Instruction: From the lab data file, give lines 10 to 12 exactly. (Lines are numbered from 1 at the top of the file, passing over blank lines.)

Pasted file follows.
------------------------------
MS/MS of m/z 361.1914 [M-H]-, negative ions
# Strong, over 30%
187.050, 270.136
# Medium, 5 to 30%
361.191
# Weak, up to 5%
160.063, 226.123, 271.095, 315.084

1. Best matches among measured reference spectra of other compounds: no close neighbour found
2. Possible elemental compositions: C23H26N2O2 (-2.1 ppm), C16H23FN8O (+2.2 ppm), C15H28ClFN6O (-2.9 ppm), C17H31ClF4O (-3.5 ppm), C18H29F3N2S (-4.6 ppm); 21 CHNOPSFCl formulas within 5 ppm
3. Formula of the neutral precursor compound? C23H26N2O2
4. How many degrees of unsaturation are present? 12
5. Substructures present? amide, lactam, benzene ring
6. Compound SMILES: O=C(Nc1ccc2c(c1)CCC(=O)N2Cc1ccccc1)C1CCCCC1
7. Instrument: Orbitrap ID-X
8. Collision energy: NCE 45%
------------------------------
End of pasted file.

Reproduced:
3. Formula of the neutral precursor compound? C23H26N2O2
4. How many degrees of unsaturation are present? 12
5. Substructures present? amide, lactam, benzene ring